Task 3, evaluation of the interventions, is intermingled with Task 2. Try something and see what happens; if it works, try something else until there is an acceptable change and resolution to the problem. The stepping stone metaphor is useful here: to get to the other side of the river, there are many choices to be made about the path. Some choices lead to a quick crossing while some choices lead to deadends and backtracking to find another way. I also find playing Solitare helpful for learning patience for coping with dead ends.

Task 4, termination, although it sounds final, is a time for the client to live as a changed person. It is a time for some celebration, although sadness is often part of the hero’s journey, and harvest of the rewards.

If I can be of service to you or your family, please feel free to visit my PsychologyToday listing and contact me.

 

What I Learned at ACA

Sharing some thoughts about the 2019 American Counseling Association annual conference in New Orleans.

First, NOLA is such an interesting place. Full of variety in people and food and ways to live. A few days in this city is refreshing.

Picked up some information to share about social media as a process, or behavioral, addiction. The internet, social media especially, provides stimulation to our brains and some folks develop a compulsion to check their feeds that can be intrusive. The presenter stressed the role of self-awareness in both understanding and changing relationships with our connected devices.

Discussed the promotion, prevention, treatment, and recovery continuum of care for SUD treatment. This model starts with the normalization of responsible substance use; the key component is responsible use, which is how most people use. From this responsible use concept grows ideas about de-stigmatizing use and also the idea that not using is okay also.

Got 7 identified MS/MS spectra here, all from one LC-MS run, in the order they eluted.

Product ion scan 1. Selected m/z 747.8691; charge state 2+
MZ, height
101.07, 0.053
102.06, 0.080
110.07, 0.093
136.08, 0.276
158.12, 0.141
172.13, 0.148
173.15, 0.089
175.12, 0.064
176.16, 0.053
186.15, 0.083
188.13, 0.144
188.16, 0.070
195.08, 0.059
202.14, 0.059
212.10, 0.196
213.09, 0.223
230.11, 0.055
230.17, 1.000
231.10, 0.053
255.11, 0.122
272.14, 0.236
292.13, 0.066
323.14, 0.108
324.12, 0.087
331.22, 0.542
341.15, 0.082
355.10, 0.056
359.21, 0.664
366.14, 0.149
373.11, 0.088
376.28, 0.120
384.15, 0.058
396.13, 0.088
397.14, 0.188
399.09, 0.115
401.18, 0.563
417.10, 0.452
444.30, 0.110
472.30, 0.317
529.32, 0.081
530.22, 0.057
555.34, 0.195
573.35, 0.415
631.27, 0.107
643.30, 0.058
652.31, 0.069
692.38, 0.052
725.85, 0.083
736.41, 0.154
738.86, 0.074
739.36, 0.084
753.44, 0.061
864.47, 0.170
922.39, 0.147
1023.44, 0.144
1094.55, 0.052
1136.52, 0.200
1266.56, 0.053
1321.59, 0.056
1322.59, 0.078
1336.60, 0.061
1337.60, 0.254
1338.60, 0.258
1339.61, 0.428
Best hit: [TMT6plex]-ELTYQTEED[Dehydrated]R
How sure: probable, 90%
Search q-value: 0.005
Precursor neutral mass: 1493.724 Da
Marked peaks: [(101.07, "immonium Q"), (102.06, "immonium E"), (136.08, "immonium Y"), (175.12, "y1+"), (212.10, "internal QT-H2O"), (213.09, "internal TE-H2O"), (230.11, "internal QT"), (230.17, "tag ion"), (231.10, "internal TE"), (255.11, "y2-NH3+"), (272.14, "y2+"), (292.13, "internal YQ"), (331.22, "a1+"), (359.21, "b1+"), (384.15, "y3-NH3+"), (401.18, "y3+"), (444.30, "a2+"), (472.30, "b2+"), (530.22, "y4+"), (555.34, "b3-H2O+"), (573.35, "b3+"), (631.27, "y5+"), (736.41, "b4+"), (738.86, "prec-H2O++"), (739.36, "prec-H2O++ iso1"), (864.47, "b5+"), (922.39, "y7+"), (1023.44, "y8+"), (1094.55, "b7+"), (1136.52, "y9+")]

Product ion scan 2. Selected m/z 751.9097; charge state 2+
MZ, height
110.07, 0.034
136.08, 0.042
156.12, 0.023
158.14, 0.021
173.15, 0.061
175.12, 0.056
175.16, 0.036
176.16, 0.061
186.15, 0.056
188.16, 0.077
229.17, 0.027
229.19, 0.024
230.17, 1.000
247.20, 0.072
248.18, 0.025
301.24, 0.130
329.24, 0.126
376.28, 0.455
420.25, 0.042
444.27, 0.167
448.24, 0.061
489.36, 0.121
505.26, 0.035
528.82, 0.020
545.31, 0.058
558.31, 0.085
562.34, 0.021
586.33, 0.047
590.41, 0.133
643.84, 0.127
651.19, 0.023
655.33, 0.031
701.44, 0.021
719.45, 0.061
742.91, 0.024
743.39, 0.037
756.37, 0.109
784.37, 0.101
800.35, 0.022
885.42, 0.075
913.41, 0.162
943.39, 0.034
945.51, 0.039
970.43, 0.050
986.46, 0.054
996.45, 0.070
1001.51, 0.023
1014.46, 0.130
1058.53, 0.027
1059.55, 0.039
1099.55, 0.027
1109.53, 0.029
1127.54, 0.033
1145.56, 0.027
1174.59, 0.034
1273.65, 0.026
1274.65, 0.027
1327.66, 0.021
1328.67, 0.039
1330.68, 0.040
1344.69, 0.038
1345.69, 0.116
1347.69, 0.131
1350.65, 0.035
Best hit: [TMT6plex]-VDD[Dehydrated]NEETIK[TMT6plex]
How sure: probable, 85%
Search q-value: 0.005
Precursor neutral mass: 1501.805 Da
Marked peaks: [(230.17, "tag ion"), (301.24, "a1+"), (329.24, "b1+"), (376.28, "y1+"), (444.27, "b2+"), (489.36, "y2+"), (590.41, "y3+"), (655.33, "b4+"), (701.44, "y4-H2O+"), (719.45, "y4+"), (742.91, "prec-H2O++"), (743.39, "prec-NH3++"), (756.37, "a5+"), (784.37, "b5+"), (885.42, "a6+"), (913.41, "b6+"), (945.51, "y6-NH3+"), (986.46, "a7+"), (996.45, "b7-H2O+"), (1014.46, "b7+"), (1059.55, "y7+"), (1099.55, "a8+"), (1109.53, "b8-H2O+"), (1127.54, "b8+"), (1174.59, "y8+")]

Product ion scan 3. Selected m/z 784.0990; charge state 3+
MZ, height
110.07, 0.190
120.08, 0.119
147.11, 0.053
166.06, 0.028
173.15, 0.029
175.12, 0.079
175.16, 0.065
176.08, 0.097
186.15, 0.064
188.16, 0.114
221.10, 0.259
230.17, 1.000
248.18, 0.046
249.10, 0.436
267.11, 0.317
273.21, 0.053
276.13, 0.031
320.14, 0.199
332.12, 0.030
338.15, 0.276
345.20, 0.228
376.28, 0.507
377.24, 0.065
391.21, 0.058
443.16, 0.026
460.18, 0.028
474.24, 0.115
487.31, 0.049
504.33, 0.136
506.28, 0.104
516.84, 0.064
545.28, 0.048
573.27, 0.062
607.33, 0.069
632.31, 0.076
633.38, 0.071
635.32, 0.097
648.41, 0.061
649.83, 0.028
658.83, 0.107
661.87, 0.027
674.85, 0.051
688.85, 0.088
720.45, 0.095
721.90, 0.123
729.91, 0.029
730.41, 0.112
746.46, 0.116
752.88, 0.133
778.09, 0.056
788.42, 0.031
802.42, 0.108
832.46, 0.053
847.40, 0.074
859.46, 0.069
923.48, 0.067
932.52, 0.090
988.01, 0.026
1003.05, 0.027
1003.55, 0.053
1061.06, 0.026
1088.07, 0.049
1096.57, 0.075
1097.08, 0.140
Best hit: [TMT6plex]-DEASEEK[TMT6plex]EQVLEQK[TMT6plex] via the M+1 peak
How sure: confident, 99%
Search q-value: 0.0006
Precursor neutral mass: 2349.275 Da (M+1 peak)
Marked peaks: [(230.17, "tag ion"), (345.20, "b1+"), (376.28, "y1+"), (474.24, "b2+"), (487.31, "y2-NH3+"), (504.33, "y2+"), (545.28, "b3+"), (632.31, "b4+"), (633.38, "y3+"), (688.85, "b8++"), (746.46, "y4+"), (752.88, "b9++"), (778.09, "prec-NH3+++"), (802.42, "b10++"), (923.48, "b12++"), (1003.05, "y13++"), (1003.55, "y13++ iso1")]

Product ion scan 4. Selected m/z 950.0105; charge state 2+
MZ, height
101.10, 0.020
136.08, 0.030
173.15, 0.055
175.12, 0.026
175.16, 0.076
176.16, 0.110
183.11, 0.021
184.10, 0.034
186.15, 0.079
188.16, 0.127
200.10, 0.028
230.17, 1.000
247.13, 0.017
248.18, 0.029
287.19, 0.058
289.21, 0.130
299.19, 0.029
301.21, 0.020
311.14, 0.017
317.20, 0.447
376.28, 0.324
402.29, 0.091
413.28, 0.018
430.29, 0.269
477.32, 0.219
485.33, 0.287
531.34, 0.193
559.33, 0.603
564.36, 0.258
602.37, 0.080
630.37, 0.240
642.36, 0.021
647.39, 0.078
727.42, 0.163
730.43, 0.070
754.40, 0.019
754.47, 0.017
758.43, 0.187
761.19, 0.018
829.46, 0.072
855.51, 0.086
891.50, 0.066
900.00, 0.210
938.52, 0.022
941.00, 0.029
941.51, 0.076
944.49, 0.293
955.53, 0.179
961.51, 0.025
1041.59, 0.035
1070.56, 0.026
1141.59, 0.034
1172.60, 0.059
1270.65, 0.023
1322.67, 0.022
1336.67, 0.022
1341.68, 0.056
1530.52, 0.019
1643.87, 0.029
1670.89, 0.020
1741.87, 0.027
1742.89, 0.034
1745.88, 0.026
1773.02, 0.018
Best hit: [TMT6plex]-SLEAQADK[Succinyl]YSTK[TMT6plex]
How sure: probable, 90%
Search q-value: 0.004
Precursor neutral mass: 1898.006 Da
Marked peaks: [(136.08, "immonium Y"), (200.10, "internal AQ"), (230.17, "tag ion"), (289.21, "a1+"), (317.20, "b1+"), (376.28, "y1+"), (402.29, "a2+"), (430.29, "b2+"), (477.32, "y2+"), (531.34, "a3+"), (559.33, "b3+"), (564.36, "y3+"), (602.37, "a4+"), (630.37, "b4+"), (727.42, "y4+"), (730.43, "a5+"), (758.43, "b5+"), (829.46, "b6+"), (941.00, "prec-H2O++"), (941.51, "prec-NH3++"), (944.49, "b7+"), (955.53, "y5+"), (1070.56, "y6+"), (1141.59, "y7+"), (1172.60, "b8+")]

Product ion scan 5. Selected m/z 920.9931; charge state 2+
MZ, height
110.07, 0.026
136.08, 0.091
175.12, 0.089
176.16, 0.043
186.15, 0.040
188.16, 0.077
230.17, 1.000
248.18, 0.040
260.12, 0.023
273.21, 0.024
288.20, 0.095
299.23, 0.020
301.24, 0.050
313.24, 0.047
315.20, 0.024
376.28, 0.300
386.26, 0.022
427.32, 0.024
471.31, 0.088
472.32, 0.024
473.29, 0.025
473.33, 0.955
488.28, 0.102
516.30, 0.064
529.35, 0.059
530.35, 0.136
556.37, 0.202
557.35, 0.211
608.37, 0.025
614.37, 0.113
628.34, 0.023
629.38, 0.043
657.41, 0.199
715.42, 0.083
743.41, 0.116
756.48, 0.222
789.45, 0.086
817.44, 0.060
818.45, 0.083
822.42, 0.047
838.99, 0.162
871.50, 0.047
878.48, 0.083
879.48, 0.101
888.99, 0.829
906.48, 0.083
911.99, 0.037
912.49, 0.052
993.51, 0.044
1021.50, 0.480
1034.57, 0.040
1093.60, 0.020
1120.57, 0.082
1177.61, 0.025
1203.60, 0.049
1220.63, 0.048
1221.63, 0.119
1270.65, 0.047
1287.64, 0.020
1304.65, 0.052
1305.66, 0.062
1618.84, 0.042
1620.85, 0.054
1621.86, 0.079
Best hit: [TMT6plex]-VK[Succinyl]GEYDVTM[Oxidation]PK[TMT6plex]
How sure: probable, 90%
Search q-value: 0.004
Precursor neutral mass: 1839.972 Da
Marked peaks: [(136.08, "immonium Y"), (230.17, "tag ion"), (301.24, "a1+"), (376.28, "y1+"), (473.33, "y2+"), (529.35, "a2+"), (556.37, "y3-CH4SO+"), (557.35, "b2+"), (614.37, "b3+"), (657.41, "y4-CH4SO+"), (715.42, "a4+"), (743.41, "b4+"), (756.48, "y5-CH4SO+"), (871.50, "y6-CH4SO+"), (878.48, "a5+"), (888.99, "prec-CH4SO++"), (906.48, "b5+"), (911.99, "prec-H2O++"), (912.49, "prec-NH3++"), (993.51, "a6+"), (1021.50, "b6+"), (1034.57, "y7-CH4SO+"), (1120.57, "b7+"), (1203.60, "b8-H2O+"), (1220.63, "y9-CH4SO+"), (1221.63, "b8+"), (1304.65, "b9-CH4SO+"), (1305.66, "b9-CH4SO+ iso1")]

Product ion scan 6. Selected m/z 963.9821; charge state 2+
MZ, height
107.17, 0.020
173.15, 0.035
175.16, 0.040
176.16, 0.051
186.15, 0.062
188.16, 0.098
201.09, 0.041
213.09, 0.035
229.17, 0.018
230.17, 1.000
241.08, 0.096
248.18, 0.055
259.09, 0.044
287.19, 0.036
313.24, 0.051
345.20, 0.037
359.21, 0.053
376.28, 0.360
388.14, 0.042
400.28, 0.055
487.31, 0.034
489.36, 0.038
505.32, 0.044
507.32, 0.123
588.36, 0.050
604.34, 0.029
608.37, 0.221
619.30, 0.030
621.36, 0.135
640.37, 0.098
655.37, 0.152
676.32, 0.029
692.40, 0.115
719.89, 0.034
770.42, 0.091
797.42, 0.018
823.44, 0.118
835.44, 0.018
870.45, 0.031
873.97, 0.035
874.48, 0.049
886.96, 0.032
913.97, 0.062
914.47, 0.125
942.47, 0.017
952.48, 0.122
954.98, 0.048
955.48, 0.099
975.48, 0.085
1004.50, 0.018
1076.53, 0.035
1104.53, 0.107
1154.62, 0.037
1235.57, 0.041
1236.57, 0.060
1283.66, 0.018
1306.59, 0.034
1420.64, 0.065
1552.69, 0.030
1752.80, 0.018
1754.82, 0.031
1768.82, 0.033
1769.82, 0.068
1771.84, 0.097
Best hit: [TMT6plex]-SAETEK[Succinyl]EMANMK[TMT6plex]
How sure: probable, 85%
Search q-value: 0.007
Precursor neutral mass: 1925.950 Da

We talked about the effect of use on families, across generations. Turns out, many people are not aware of how use affects their children and grandchildren. Some mentioned how hidden groups that support Adult Children of Alcoholics and minor children in substance involved homes have become. This supports my thoughts about the limits of education for counselors and the work still left to do.

My Counseling LibraryThing

This post realizes a long-held dream of mine.   A dream that was alternatively nursed and neglected, but not forgotten over the years of professional practice.  I’ve always been a bit of an explorer and more than a bit of a collector.  Ephemera, books, music, video are all over my house.

This collection includes a selection of psychology and counseling books and textbooks.  There are several books on group work and several on substance use disorders.  I collect self-help books and books about understanding personality.  I have several books about research design and statistical analysis–although I am a novice at both of these.  And, last but not least, I collect books about writing.

Today I am introducing my buy/sell/trade/lend library of counseling-related materials.  This library is housed on the website LibraryThing.com.  LibraryThing is a cataloging database and social media site for book lovers and collectors–and libraries.  Here is the link so you can view the dynamic listings for items of interest in my counseling library.  I will continue to update my catalog as I expand the collection.  Some items may be available for sale and will be listed on my eBay page.

If you want to borrow something, then email me and ask.  I am open to lending everything in my library, with a few exceptions.  Because of the nature of lending books–and them never being returned–I will sell the book to you and refund the price once the book is returned in good condition.  We will each pay shipping costs on our end.